The Food Americans Have Gone Nuts for in the Last Decade

American diets, tracked over a decade, showed a dramatic change in only one category.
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Photo by: Amarita/iStock

Amarita/iStock

Don’t look now, America, but the government has been tracking what you eat — which is probably more than a lot of us can say about our own diets.

The United States Department of Agriculture’s Economic Research Service has just released a report on the American diet, estimating where Americans get their daily calories based on the food supply available to them, adjusted for spoilage loss and other factors from farm to table.

Turns out that, overall, daily calorie consumption per capita in the U.S. has declined by about two percent — from 2,545 to 2,481 calories — in the decade between 2000 and 2010. Where those calories have come from has remained remarkably stable.

In both 2000 and 2010, Americans got about 20 percent of their calories from animal-based foods and 70 percent from plant-based foods. The amount of grains — their primary source of daily calories — they ate in both 2000 and 2010 was also essentially unchanged — 596 and 581, respectively.

In both 2000 and 2010, Americans’ secondary source of calories came from added plant-based fats and oils (cooking oils, salad oils, margarine and shortening): 480 daily calories in 2000 and 518 in 2010. And that stability was matched by the next largest source of daily calories: meat, poultry and fish, which accounted for 438 of our daily calories in 2000 and 416 in 2010.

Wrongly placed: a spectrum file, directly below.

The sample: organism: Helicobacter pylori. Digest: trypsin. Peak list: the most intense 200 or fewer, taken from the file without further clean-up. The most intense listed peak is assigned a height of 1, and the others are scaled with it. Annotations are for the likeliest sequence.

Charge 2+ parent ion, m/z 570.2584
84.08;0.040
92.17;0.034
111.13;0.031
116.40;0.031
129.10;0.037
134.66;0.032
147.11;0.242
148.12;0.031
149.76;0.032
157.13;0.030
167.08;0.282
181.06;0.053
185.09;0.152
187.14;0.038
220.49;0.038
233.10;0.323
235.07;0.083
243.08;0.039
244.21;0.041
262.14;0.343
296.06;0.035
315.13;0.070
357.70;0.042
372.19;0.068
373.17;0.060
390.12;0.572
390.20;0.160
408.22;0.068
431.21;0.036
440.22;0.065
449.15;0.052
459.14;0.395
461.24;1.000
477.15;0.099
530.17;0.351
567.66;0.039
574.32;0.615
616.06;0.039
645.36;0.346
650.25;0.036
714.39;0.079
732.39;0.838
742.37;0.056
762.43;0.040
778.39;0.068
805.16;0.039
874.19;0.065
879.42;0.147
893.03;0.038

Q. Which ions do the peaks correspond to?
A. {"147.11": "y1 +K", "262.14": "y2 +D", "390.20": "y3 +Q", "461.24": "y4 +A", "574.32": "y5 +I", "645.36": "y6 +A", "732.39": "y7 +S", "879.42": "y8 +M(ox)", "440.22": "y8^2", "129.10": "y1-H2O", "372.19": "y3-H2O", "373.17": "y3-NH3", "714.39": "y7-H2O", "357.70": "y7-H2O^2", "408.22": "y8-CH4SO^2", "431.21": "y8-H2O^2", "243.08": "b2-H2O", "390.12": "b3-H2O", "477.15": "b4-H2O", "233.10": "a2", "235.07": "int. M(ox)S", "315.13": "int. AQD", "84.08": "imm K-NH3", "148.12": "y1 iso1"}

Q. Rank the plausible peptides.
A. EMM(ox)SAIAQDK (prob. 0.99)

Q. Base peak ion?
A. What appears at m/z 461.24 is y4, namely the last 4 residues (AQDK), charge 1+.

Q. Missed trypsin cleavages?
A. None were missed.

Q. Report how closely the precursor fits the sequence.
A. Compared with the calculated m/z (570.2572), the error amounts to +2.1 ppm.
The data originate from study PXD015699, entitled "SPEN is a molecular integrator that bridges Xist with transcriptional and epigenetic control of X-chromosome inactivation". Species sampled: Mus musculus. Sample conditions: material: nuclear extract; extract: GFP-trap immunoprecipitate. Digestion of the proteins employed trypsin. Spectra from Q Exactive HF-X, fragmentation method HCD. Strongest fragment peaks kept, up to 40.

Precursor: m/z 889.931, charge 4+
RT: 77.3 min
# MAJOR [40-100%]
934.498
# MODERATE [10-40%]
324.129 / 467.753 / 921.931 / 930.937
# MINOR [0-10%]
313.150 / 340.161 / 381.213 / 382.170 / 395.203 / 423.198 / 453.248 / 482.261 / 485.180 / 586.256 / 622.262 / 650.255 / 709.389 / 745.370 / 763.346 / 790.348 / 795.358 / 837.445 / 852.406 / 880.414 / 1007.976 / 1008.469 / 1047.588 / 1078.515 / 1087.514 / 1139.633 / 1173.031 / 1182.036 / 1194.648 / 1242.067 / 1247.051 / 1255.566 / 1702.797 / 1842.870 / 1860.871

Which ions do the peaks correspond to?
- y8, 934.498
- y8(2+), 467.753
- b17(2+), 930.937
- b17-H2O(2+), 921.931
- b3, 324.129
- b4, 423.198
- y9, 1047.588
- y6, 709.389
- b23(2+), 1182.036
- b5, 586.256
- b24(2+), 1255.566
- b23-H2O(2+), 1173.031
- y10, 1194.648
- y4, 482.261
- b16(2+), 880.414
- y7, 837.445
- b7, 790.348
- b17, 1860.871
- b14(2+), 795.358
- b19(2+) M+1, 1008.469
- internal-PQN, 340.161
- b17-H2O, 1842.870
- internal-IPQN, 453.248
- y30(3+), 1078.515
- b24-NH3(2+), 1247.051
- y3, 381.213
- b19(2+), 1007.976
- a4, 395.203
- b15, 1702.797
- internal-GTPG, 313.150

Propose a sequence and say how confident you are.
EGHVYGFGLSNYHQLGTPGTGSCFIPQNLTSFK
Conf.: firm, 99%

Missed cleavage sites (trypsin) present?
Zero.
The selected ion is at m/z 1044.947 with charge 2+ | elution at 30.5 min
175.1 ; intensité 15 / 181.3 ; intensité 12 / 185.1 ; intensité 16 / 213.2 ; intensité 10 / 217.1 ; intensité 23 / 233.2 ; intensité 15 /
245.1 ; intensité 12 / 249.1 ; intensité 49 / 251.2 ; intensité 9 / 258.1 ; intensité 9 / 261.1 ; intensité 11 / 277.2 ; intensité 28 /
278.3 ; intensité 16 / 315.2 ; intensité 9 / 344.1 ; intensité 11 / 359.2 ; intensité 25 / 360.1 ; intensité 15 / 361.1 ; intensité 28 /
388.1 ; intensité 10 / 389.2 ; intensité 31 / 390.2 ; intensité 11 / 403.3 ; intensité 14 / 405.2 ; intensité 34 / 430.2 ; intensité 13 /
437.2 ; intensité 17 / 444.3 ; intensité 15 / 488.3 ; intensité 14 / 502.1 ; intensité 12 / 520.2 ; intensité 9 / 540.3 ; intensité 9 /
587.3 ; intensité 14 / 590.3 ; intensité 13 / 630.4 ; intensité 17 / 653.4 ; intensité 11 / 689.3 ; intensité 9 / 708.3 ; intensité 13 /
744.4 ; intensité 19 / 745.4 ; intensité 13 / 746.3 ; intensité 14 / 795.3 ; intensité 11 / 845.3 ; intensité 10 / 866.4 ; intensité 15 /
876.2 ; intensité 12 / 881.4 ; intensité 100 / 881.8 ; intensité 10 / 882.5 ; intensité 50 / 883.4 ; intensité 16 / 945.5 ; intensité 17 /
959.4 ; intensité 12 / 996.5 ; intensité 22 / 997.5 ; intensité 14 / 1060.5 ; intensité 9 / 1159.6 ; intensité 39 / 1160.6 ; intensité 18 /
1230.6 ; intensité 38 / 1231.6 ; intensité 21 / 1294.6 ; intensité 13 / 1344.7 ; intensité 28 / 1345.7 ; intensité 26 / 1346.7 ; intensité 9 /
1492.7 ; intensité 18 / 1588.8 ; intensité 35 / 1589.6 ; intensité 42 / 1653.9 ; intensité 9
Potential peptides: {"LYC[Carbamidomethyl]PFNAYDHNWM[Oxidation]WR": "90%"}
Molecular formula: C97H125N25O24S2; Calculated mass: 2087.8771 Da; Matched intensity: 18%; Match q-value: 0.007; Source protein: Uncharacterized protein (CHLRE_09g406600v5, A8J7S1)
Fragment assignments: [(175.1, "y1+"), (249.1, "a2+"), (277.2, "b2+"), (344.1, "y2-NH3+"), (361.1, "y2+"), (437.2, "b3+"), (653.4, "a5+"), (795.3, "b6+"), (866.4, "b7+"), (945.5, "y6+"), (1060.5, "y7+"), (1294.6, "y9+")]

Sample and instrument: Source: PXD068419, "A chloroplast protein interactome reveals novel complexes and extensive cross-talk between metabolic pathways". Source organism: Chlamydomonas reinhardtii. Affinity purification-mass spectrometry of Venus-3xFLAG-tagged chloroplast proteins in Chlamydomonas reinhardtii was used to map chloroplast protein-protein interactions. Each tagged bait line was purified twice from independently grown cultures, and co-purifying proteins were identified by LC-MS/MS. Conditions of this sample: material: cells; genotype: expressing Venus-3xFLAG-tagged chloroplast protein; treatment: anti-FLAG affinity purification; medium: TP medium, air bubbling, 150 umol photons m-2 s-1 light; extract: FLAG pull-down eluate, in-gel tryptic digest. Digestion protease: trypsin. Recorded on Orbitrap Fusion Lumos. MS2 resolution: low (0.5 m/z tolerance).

In fact, the report showed that, from the start of the decade tracked to its end, only three out of the 10 food categories tracked swung up or down by more than 10 percent. Americans took in 11 percent fewer calories from vegetables (the shame) and added sugar and sweeteners (good job, America). But American diets showed a seriously dramatic change in only one category: nuts.

Yep. Americans have apparently gone nuts for nuts this century. “Per capita availability of calories from nuts showed the largest percentage change with a 25-percent increase to 72 calories in 2010,” from 2000, the USDA ERS research magazine Amber Waves reports.

Meanwhile, there were also changes within the broad food calories. For instance, even though Americans took in 17 percent of their calories from meat, poultry and fish in both 2000 and 2010, in 2010 those calories were far more likely to come from poultry and fish and less likely to come from red meat.

Similarly, in 2010, we were far more likely to get our veggie calories from kale and sweet potatoes, and less inclined to get them from iceberg lettuce and white potatoes than we were in 2000.

Baby steps, people. Baby steps.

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